Al Jourgensen, the constant member of the Ministry, recently talked about the ’80s rock scene and mentioned Mötley Crüe. He stated that he wasn’t interested in their songs, and they weren’t for him.

Ministry was founded by Al Jourgensen in 1981 when the American rock and metal music scene was dominated by Metallica, Iron Maiden, and Mötley Crüe. Ministry’s style ranged from rock to many metal subgenres but was mainly known as an industrial metal band. Naturally, their sound differed from their contemporaries.

While looking back on their early years, the musician reflected on whether he enjoyed the music of his contemporaries. In a recent interview, he talked about Mötley Crüe, and even though he had performed with them, he admitted that their songs weren’t his style and he wouldn’t listen to them.

Al compared Mötley Crüe with Ministry and said that his band is much more than them when it comes to arena rock. He continued to say that he performed with Crüe and thinks the members are lovely. Even though Jourgensen has nothing against them, he emphasized that they are not his style, whereas ’70s bands like ZZ Top and Foghat were the ones truly enjoyed.

Here is the question asked in the interview:

“Back in the ’80s, were you into any arena rock or hair metal stuff?”

Al Jourgensen replied:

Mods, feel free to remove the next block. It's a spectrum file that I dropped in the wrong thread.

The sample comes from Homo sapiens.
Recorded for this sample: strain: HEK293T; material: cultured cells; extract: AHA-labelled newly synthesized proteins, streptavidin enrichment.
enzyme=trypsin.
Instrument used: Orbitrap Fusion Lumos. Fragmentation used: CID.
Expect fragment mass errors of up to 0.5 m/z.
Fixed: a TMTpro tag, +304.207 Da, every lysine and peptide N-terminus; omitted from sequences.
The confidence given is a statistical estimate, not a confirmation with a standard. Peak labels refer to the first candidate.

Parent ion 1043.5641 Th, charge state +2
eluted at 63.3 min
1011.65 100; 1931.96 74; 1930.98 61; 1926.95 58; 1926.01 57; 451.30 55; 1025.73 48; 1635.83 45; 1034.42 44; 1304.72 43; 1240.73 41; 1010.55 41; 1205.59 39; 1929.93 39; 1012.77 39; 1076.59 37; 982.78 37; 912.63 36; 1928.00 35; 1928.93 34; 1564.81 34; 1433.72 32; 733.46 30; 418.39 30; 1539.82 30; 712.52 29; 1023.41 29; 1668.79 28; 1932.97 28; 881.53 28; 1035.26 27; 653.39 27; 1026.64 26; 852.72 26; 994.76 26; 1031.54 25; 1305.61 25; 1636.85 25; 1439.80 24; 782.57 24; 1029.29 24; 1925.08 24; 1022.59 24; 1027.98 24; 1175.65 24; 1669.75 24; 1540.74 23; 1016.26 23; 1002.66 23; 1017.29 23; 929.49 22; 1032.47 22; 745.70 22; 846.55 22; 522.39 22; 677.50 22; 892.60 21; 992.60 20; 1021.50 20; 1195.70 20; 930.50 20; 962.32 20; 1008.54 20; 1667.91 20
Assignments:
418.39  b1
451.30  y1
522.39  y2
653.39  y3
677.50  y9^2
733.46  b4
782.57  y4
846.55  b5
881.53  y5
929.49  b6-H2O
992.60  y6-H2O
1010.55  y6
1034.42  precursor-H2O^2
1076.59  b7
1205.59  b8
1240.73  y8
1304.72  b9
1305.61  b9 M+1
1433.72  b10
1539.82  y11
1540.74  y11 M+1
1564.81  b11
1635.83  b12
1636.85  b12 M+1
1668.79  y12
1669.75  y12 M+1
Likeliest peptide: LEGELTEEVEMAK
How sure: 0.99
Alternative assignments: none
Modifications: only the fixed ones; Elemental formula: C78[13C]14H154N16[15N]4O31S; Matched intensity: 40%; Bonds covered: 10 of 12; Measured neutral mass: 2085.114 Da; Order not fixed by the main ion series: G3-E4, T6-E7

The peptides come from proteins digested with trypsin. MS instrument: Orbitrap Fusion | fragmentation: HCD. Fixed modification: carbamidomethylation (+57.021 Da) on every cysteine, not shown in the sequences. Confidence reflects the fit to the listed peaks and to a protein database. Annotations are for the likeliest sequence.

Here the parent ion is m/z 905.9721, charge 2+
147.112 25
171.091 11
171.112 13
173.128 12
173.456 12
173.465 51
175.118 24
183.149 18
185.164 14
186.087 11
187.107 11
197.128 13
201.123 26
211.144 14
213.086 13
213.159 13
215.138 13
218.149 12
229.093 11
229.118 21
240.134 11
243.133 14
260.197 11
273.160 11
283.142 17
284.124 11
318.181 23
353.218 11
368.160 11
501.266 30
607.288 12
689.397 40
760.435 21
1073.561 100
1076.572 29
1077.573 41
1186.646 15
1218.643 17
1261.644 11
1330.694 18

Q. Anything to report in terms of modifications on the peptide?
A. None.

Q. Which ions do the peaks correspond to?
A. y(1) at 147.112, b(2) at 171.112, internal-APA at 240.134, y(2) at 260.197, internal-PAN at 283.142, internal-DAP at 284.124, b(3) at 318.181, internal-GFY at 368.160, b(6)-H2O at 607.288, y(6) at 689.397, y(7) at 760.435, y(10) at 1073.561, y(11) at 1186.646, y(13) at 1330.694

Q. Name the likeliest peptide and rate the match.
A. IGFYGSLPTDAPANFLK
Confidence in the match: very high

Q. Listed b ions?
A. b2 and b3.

“No, not at all. I didn’t know any of them. To this day, outside of ‘Girls, Girls, Girls’ or something, I couldn’t even name you a Mötley Crüe song. That’s not something that I would listen to. I’m sure it’s really great and all that, but when I say arena rock, I don’t mean that this album’s going to be a hair-band f*cking album. I mean, it’s Ministry, right?

I’m just saying that the chord progressions and the sound of it are just much more… we don’t go off on eclectic tangents as much. These are hard-hitting beats that are in your face, and you could visualize 20,000 people knowing the lyrics to the songs and chanting along. So the music lends itself more towards a larger stadium atmosphere.

I’ve met them – we played with them in Australia and this and that, and they were a nice bunch of folks. But I listen to a lot of different kinds of stuff than that. I pretty much kind of quit listening to that kind of stuff back in. It shows my age, but back in the ’70s. ZZ Top, Foghat, those were my hair-metal bands, if you will.”

Mötley Crüe’s sound was recently criticized by Pearl Jam’s Eddie Vedder. Vedder had stated that he hated Crüe’s music, which sparked a feud between him and Nikki Sixx. Crüe’s Sixx replied and called Pearl Jam’ boring‘ in return. It seems like musicians in the scene didn’t necessarily appreciate Crüe’s music in the ’80s, and they are starting to voice it.